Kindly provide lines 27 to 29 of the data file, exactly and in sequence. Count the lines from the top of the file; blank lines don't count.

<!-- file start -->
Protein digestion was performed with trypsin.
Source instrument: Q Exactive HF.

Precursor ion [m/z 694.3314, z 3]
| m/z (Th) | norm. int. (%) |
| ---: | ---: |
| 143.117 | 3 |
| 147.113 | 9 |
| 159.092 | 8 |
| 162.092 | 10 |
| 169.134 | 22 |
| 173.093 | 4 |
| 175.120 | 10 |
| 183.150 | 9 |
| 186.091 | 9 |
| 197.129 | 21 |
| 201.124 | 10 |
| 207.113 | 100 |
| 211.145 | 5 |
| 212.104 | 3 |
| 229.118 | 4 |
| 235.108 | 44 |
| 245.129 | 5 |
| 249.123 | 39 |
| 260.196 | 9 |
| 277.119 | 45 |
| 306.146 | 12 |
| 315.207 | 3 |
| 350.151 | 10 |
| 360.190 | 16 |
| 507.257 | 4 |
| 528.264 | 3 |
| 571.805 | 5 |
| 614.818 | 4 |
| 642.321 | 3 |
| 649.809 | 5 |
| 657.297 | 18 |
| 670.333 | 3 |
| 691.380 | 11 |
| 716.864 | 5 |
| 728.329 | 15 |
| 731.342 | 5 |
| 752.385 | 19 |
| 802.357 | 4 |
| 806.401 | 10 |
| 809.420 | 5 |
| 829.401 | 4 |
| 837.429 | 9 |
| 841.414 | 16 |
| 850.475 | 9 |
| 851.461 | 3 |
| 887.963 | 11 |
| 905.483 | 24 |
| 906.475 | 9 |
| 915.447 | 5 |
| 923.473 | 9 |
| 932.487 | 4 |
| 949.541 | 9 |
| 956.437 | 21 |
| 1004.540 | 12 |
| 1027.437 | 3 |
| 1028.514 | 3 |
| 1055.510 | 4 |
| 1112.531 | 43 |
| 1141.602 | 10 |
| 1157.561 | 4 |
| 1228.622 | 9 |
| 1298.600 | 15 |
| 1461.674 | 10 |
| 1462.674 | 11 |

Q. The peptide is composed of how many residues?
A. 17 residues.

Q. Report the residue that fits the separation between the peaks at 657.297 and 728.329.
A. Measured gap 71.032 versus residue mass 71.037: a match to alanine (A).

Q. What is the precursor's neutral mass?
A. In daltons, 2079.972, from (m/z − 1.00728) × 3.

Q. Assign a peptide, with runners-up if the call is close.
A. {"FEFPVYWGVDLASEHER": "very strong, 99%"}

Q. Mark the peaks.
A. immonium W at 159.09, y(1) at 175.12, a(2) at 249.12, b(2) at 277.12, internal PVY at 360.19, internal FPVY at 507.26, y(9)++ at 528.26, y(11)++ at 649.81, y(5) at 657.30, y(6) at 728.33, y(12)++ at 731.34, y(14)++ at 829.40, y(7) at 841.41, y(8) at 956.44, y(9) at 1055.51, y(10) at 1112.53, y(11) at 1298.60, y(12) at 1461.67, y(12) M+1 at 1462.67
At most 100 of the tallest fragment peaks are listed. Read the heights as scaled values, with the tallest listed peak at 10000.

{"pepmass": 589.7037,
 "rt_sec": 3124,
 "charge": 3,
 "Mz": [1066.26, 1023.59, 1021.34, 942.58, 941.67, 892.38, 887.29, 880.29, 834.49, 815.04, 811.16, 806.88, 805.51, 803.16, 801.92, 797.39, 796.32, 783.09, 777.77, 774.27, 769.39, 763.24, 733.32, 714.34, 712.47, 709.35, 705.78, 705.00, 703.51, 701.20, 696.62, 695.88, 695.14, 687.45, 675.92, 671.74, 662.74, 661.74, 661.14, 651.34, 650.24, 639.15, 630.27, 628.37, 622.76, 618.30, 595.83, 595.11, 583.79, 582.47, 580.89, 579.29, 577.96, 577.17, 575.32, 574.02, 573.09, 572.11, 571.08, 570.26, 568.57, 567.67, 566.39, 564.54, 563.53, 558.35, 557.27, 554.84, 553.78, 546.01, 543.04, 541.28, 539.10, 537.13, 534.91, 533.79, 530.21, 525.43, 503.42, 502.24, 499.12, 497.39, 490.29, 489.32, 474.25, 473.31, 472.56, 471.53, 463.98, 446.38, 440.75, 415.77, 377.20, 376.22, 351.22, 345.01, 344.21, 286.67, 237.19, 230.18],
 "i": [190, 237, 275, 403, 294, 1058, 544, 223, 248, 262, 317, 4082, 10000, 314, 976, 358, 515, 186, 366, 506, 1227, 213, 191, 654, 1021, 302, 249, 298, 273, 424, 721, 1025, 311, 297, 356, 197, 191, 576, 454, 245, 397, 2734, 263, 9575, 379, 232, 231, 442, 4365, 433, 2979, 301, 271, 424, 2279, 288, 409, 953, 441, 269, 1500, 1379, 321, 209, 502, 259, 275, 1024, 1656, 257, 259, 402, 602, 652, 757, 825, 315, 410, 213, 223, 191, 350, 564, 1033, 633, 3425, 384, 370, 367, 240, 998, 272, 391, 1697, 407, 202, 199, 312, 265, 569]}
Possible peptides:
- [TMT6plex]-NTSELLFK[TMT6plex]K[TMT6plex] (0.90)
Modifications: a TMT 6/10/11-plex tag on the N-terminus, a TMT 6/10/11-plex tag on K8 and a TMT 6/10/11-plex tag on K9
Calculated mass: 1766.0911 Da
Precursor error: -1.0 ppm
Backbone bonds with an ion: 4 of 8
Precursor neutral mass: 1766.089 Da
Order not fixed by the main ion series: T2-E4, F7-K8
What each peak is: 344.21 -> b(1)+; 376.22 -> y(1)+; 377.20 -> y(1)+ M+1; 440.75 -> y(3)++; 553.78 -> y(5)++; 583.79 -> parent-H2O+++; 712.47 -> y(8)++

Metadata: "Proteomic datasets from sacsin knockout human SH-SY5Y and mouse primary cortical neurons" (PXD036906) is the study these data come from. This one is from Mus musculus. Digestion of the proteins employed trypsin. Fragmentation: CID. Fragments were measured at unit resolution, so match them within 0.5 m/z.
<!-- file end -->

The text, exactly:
| 315.207 | 3 |
| 350.151 | 10 |
| 360.190 | 16 |